See the Future, Then Stock the Future
It’s a problem as fundamental as supply and demand: When supply fails to meet demand, you have to back-order. When supply exceeds demand, you have overstock. When it all works according to plan, pinch yourself; you may be dreaming.
Or, you may be one of the smart multichannel marketers who bucks business as usual to adopt a more realistic approach to the planning and purchasing of product. An approach called “continuous inventory” yields several benefits:
• more predictable demand streams;
• more accurate inventory levels;
• special vendor pricing;
• optimized shipping; and
• improved customer experiences.
The best part about continuous inventory is the resulting benefits are compounded by the number of channels within your organization — catalog, Internet, retail, a B-to-B division or any combination of the four. On the other hand, the costs that result from not implementing continuous inventory are also increased. You wind up with greater warehouse and shipping costs while losing sales and customers.
Sloppy Planning’s Price Tag
he key to continuous inventory is knowing what you need and when you need it, then ordering ahead of time so the products are in your warehouse when the orders come in. It requires you to forecast the demand stream for each channel while accounting for their uniquenesses.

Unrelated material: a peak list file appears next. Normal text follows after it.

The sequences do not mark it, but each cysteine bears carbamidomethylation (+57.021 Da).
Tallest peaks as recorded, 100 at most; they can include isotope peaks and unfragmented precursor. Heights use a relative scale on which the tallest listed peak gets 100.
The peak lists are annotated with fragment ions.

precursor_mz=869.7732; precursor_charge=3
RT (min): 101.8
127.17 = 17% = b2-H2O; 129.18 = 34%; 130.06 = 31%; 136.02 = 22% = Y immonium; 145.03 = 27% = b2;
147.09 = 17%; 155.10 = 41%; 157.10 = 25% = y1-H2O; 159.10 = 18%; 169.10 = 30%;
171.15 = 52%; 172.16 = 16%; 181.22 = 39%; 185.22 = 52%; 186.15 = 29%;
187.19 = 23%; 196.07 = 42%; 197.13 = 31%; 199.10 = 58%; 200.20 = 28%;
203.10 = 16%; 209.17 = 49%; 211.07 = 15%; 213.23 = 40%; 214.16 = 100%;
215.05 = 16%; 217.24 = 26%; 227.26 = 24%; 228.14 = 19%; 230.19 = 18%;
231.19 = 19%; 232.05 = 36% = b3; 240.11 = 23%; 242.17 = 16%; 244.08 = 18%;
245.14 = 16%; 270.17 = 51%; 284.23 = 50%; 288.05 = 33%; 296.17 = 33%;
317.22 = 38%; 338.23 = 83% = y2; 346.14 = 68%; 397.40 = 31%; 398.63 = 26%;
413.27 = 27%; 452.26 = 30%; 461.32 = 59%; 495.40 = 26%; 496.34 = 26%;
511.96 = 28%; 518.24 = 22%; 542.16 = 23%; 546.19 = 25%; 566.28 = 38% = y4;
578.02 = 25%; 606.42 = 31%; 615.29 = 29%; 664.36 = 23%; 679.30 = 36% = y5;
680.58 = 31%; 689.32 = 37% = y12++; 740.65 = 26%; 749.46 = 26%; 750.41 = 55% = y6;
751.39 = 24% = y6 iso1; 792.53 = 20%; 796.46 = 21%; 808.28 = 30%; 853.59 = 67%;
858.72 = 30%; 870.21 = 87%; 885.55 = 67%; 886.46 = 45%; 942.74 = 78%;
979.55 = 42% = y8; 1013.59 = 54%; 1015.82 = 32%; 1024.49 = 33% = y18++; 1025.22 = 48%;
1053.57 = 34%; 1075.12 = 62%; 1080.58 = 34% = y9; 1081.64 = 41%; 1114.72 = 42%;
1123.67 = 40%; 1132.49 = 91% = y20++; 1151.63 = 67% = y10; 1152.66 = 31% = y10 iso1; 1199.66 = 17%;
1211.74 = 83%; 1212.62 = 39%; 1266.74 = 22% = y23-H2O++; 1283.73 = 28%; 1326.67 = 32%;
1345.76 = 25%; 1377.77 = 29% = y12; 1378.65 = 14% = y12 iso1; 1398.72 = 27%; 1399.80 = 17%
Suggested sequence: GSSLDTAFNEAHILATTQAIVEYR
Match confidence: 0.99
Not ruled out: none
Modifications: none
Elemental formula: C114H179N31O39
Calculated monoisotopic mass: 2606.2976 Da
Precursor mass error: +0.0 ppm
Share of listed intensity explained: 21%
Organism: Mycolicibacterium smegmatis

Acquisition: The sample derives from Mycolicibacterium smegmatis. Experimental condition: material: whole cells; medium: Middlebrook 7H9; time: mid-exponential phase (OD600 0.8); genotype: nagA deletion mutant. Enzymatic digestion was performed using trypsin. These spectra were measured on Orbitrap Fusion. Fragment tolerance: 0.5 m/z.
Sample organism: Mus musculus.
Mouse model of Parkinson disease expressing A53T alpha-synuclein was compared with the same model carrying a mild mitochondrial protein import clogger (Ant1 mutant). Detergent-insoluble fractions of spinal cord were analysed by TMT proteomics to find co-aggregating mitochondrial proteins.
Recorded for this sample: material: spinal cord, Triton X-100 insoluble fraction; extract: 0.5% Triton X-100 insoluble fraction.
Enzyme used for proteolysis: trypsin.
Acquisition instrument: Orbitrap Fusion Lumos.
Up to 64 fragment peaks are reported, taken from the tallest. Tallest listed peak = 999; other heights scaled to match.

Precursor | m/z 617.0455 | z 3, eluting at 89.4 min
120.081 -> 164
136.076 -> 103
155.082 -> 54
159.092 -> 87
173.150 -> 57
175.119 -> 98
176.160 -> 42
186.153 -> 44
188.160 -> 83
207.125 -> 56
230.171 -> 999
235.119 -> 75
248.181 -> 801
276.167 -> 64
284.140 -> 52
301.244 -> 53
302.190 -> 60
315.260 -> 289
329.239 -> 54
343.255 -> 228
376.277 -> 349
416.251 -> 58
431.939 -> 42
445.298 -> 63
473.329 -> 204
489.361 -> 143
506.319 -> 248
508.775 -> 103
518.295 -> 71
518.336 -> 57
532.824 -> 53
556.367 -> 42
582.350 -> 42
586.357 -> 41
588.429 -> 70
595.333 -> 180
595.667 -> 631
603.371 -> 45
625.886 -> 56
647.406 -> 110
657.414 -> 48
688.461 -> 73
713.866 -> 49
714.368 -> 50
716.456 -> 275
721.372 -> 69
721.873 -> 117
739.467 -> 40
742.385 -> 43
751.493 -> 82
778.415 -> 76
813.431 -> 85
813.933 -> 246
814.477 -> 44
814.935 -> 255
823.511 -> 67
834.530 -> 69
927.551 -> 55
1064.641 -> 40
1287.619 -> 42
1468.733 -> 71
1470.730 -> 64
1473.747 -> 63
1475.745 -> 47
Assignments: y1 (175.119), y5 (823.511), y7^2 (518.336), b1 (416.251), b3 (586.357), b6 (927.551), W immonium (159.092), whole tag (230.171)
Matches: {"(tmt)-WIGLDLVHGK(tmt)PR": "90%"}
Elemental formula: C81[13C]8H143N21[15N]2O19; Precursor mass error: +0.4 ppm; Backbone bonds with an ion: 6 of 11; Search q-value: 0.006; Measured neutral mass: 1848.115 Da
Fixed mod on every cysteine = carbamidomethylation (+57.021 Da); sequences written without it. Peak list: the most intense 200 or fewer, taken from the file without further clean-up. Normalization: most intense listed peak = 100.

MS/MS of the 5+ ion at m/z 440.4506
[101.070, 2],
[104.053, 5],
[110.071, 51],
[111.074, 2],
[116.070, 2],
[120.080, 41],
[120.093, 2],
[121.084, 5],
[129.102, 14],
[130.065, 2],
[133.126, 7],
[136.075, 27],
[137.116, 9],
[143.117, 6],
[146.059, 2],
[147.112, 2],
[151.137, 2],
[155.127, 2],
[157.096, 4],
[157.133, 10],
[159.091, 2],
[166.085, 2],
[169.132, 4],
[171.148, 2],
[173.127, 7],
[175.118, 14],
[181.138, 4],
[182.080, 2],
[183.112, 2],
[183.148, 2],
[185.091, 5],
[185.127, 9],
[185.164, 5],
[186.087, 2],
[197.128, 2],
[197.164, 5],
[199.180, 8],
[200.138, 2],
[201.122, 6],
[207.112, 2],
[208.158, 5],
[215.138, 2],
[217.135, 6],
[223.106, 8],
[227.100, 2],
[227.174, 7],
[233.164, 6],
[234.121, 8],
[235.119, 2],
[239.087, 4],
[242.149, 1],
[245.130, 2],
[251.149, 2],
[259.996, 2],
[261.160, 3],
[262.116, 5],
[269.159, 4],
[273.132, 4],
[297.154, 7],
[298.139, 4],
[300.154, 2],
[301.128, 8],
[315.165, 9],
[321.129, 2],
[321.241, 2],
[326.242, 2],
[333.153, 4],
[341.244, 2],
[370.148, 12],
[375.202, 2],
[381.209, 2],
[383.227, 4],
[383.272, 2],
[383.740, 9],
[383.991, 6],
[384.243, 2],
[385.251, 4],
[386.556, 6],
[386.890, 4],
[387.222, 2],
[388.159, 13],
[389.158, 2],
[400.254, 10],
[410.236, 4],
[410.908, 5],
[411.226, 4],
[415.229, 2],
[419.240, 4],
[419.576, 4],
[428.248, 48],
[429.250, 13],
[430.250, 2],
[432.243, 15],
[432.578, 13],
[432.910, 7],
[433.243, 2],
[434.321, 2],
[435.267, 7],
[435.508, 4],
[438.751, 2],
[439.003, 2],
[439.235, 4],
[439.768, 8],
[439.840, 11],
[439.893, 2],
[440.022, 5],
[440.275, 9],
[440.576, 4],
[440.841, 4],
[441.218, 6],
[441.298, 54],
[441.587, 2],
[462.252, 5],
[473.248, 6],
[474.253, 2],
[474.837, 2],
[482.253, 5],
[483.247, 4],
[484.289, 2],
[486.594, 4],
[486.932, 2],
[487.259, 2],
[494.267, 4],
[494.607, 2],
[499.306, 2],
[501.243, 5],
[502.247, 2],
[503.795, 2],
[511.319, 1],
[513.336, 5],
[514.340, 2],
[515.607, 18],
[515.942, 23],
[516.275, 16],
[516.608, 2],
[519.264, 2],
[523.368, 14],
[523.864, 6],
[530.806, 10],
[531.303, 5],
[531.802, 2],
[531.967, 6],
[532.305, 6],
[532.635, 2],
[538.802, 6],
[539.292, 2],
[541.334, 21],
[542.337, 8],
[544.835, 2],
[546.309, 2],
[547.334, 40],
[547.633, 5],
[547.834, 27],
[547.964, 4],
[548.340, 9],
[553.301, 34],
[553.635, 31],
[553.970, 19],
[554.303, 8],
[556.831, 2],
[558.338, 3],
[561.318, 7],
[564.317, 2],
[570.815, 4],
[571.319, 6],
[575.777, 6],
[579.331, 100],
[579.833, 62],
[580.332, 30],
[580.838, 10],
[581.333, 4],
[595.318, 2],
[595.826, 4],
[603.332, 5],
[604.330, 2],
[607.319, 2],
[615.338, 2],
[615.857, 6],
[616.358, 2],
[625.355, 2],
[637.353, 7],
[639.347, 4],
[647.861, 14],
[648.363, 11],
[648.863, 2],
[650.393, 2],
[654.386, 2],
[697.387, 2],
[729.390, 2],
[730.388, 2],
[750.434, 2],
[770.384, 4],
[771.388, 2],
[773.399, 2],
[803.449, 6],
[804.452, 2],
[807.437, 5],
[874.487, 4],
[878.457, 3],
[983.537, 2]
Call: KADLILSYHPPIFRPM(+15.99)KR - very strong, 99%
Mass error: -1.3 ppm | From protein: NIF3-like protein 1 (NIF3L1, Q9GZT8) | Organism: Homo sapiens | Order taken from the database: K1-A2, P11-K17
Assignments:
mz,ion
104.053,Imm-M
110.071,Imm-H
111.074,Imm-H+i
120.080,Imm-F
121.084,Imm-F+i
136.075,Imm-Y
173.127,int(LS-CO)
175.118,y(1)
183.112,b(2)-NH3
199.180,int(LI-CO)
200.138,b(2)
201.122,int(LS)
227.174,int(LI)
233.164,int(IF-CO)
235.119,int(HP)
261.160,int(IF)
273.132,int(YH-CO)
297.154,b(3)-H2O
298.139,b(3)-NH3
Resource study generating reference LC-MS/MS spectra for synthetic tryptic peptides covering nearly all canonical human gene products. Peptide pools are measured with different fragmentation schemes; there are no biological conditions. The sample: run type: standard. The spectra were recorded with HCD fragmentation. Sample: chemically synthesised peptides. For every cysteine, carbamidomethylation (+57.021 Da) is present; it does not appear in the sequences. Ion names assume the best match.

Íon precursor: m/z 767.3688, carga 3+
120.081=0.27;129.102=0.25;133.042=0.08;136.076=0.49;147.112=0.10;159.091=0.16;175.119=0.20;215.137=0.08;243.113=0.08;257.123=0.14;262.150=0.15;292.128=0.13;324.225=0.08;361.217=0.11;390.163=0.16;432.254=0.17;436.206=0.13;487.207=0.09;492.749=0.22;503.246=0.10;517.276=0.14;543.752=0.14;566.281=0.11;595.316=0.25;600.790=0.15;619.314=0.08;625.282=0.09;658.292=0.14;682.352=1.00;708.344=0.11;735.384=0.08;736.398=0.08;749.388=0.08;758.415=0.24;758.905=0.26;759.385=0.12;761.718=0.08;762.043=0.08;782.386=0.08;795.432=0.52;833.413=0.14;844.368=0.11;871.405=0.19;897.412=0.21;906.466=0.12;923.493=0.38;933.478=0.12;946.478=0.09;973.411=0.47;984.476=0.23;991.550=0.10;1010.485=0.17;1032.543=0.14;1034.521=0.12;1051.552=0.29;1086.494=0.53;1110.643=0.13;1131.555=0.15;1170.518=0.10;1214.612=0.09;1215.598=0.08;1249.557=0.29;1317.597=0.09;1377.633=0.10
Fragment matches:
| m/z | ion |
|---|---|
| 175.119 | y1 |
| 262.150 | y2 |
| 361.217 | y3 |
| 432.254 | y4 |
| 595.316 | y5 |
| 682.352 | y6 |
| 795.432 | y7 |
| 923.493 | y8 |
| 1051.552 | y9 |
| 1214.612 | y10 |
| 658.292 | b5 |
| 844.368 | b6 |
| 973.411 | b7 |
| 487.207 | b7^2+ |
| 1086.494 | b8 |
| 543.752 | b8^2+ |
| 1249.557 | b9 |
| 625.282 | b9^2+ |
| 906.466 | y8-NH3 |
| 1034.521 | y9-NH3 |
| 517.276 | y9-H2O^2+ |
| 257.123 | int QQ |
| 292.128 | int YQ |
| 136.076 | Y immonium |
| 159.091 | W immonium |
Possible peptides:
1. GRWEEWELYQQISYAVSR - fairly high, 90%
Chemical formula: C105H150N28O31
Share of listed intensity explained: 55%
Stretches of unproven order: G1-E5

But it’s more than determining what you need. You also must know when you’ll need the product to meet forecasted demand. If your timing is off, inventory is received at the wrong time, which leads to overstocks and back orders. In fact, estimates show that 30 percent to 40 percent of back orders aren't caused by bad forecasts, but by bad timing.
This is where the strength of your vendor relationships comes into play. It also illustrates the benefits of consolidated purchasing and shipping in the multichannel environment. Consolidating your purchasing across all channels allows you to take advantage of special vendor pricing and internal efficiencies, such as generating fewer purchase orders and centralized inventory control.